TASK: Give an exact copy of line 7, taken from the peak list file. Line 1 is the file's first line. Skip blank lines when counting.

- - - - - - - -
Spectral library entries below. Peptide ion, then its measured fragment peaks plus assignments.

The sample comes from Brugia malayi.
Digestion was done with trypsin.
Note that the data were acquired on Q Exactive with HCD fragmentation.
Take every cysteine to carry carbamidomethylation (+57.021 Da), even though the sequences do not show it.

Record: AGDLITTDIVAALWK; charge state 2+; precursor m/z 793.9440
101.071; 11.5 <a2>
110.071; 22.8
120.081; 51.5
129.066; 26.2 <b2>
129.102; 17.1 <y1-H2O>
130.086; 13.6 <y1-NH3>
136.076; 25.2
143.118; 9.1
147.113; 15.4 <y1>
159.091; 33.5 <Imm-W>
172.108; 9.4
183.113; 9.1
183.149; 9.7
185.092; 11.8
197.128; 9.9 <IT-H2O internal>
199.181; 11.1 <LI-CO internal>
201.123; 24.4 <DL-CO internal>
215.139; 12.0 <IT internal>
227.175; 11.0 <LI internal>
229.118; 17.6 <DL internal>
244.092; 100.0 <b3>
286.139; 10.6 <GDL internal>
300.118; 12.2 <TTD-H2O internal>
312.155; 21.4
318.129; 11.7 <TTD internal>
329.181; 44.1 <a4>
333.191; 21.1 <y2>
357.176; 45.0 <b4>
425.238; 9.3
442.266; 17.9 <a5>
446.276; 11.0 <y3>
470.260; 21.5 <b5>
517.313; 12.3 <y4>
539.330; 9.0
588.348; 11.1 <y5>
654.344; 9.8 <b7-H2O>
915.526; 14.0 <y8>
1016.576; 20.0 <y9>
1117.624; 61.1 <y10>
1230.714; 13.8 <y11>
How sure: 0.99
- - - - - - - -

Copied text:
101.071; 11.5 <a2>